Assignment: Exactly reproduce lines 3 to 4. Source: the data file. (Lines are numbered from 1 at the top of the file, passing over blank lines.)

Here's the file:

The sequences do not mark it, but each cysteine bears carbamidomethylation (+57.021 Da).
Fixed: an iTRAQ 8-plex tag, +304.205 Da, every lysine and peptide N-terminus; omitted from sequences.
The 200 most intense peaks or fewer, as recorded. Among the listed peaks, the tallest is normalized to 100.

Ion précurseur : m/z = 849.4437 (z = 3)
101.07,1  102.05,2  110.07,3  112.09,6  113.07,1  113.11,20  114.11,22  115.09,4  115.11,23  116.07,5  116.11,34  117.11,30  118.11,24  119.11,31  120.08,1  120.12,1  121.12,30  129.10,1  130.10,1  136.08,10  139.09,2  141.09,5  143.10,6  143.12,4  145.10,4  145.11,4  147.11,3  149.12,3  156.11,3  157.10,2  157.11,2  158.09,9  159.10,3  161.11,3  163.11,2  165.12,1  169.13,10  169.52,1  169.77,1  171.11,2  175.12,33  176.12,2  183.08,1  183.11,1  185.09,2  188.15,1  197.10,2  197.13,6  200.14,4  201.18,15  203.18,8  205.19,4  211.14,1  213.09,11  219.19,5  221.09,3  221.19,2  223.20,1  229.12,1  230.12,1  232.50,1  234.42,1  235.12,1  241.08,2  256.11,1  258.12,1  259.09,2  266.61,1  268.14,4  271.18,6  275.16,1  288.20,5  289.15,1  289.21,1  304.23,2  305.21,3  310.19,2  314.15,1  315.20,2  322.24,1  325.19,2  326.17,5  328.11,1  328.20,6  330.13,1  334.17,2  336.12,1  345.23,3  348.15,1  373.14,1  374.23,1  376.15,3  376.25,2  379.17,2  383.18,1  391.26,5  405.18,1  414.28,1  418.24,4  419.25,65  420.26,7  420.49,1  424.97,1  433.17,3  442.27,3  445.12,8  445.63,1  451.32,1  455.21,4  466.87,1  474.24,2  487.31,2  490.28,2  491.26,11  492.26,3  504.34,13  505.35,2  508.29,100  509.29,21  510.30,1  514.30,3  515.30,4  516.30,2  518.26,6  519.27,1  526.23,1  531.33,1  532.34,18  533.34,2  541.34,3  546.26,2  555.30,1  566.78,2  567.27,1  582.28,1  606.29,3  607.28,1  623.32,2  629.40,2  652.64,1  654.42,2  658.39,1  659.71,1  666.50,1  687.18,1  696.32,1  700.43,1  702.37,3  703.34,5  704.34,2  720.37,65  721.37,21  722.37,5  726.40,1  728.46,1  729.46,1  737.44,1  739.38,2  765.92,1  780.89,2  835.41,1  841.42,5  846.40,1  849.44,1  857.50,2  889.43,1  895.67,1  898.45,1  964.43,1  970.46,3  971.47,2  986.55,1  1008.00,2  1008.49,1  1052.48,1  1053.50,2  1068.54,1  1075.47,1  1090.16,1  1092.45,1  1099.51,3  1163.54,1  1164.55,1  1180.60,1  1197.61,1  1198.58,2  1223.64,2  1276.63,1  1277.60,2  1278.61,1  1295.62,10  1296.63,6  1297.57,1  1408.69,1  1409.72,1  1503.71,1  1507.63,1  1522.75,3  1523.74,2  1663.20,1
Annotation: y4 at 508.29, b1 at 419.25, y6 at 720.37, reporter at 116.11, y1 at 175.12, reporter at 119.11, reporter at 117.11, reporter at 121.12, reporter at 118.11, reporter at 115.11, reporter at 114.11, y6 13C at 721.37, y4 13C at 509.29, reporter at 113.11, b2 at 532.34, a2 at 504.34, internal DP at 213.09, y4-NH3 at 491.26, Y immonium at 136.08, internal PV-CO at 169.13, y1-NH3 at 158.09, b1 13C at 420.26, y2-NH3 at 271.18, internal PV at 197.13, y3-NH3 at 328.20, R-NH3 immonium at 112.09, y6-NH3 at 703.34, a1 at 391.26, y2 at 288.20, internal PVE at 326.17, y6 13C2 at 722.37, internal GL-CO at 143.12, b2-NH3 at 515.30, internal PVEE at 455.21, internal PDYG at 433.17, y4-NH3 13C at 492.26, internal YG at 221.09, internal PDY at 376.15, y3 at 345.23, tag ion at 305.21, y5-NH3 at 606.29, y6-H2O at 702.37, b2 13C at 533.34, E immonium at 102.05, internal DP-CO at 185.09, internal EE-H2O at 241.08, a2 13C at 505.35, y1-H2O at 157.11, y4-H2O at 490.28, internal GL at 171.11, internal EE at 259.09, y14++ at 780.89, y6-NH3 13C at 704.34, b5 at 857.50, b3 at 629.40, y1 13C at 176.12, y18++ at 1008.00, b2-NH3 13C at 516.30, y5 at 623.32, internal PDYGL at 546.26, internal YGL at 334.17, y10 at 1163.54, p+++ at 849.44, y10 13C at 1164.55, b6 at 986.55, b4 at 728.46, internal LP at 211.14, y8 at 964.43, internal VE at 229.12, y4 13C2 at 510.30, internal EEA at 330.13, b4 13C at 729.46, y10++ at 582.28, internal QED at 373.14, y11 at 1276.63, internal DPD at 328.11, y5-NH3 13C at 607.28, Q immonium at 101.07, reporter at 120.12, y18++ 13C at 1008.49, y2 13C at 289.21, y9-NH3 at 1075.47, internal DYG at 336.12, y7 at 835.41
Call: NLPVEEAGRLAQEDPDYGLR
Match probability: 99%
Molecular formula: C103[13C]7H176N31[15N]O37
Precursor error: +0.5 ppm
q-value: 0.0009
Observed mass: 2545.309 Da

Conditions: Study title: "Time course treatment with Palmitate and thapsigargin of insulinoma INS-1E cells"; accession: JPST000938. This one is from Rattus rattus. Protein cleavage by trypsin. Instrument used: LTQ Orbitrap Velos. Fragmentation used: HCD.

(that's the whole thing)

The 200 most intense peaks or fewer, as recorded. Among the listed peaks, the tallest is normalized to 100.

Ion précurseur : m/z = 849.4437 (z = 3)